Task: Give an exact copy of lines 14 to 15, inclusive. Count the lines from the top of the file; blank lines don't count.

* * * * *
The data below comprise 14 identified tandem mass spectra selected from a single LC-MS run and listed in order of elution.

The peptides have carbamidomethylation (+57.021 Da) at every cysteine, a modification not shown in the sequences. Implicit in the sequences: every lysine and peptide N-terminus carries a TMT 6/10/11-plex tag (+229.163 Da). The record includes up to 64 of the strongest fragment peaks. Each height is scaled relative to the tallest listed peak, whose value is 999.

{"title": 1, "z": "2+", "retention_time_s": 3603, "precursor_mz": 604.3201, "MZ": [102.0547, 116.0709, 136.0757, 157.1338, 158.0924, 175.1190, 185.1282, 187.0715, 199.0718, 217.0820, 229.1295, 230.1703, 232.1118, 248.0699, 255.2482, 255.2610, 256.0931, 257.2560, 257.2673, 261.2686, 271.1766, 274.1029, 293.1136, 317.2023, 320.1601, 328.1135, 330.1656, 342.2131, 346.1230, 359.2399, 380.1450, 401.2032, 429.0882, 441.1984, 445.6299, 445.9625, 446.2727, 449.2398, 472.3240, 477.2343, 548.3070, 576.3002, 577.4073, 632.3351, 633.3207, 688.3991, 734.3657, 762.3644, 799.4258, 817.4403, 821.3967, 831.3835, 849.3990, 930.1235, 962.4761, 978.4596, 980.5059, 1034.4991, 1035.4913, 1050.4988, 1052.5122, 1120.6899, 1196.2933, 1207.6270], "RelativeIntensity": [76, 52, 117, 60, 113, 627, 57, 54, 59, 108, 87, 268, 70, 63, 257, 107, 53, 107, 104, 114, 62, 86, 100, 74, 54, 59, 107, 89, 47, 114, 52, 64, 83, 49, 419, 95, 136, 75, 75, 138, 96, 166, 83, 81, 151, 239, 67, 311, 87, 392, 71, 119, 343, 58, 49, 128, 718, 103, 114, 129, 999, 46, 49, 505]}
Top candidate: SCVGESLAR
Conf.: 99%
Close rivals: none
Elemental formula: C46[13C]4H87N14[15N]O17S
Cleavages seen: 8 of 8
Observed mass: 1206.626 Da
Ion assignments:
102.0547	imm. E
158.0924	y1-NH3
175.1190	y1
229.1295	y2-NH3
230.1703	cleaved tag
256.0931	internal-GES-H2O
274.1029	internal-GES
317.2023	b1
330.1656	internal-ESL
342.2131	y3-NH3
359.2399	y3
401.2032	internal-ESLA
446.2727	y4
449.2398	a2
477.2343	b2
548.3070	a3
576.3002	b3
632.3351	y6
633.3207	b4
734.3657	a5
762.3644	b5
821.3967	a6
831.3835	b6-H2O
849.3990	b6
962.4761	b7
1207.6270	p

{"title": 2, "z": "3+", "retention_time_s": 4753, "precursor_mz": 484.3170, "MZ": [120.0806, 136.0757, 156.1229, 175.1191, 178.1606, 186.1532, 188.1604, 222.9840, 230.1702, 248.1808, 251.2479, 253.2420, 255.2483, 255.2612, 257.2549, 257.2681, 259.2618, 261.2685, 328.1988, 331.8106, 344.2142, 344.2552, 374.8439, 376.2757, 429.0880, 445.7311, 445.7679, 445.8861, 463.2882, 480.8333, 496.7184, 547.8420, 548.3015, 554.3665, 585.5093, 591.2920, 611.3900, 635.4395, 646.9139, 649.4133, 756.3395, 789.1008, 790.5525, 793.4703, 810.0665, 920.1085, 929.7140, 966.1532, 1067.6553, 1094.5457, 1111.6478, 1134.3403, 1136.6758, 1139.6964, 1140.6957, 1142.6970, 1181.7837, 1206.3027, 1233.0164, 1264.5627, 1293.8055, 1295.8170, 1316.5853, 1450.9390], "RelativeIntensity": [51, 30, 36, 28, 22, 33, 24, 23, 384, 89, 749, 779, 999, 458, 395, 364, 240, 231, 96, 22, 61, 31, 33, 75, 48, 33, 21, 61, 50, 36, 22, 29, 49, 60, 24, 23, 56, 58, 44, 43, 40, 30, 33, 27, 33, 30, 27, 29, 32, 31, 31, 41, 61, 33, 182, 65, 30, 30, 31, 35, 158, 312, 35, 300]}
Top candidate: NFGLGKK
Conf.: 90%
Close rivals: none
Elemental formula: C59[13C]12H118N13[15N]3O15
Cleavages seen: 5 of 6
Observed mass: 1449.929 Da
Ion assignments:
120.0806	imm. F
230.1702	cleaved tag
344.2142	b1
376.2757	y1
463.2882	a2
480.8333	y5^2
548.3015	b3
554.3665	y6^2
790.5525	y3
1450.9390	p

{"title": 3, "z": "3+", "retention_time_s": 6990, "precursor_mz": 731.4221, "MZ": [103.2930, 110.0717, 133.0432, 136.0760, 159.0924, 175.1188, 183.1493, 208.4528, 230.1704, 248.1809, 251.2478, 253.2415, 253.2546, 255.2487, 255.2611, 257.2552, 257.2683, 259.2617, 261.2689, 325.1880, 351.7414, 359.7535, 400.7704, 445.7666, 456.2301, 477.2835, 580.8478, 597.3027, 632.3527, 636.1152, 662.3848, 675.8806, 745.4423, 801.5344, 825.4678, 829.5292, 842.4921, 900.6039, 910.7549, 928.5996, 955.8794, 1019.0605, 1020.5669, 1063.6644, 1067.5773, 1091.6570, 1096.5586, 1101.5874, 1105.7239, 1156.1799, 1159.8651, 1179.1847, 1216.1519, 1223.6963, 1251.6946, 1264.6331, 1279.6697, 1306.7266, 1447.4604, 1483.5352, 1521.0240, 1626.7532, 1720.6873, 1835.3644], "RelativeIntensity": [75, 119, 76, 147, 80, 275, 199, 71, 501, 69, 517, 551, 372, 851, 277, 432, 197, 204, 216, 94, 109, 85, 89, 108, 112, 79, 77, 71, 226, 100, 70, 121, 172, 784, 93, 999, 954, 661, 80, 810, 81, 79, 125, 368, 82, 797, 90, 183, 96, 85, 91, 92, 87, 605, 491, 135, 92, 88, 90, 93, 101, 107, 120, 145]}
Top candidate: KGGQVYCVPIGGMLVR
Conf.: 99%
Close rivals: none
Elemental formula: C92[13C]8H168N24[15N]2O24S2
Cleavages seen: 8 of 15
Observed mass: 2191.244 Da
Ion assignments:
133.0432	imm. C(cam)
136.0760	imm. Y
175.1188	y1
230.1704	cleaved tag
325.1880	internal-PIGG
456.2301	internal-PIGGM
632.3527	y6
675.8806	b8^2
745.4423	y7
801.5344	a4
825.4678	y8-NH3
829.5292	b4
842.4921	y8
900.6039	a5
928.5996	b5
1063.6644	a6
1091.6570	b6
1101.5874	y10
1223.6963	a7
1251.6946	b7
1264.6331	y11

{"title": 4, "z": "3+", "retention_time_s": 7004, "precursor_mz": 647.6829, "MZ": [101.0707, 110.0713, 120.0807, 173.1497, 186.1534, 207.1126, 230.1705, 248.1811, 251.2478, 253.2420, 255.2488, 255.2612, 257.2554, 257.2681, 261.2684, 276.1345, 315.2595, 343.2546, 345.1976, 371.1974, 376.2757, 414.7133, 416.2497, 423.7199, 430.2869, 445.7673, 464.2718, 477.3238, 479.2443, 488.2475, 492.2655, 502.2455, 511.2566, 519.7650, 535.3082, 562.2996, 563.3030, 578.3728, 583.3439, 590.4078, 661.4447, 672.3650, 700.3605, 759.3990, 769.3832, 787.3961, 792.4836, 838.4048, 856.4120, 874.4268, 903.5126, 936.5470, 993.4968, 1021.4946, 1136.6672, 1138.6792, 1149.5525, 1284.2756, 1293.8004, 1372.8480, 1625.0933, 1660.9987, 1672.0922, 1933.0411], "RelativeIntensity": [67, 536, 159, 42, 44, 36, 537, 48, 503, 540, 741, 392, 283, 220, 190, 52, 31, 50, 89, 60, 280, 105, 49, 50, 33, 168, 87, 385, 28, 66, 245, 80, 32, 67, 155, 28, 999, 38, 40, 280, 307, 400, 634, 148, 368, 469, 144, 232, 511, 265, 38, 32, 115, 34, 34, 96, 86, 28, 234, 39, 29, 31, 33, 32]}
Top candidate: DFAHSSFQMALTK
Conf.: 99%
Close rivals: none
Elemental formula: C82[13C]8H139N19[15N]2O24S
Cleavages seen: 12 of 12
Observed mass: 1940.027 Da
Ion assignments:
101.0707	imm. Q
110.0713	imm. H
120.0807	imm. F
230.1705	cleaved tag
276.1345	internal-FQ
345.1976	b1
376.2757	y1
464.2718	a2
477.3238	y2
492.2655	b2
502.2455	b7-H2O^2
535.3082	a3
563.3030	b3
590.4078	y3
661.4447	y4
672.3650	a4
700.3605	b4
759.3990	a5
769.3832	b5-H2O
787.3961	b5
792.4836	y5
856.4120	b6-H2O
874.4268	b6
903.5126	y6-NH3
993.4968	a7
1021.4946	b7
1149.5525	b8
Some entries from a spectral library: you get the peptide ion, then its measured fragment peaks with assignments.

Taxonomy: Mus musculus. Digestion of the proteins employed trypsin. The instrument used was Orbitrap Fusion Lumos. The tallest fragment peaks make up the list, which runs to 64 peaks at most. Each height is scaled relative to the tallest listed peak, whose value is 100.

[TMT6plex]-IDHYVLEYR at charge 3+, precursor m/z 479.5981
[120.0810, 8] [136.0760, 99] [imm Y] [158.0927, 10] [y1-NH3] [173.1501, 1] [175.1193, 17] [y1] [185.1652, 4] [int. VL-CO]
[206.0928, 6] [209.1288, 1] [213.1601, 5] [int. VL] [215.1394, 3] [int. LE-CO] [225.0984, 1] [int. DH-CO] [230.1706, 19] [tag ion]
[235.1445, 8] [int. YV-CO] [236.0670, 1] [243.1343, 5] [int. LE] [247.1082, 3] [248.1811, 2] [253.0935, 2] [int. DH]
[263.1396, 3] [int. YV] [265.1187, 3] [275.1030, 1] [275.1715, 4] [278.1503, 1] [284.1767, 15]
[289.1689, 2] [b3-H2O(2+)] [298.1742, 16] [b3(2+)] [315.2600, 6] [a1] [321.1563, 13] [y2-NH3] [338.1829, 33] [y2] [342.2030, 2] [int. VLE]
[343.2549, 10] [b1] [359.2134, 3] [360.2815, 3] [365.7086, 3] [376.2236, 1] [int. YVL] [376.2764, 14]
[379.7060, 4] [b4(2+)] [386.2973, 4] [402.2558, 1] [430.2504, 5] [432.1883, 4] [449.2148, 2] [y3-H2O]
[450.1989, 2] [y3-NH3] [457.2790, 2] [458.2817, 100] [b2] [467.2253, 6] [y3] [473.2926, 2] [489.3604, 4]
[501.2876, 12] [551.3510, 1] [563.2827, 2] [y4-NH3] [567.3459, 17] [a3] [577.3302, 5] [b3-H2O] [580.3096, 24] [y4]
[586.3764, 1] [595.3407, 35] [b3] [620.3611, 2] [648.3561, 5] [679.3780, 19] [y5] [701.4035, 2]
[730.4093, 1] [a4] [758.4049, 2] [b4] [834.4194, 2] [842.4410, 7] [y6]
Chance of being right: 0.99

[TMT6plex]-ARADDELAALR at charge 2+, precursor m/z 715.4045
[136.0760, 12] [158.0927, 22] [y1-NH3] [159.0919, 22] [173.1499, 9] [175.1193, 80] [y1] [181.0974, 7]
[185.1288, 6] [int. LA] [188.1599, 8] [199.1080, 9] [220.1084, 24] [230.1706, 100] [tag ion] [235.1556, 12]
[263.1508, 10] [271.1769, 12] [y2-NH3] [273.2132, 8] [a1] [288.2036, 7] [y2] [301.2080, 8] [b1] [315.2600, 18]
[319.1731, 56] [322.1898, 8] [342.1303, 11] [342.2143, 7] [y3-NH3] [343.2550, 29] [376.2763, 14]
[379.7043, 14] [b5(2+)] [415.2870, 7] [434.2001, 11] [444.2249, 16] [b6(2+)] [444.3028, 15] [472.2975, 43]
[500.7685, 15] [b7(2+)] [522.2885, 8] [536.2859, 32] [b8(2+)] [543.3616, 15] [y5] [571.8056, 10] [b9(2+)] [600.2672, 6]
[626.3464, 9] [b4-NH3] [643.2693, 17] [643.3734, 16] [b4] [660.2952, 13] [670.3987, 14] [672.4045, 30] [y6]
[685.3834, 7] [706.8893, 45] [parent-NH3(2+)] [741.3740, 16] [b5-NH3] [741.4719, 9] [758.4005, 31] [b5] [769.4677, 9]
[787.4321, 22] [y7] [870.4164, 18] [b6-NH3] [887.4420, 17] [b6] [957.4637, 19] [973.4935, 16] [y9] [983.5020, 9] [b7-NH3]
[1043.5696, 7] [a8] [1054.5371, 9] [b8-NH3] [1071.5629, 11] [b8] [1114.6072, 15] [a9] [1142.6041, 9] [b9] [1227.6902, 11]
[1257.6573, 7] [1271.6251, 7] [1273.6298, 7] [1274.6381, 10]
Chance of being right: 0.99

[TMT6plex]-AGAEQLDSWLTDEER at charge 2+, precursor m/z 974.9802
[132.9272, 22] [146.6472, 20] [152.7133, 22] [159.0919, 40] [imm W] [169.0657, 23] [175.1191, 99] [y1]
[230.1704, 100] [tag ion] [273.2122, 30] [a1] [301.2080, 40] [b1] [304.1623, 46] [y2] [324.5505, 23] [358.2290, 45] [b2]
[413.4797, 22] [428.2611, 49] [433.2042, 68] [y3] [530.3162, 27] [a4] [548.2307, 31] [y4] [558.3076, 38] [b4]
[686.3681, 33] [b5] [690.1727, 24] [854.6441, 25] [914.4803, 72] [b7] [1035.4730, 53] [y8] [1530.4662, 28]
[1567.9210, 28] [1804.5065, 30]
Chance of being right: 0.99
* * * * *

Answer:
229.1295	y2-NH3
230.1703	cleaved tag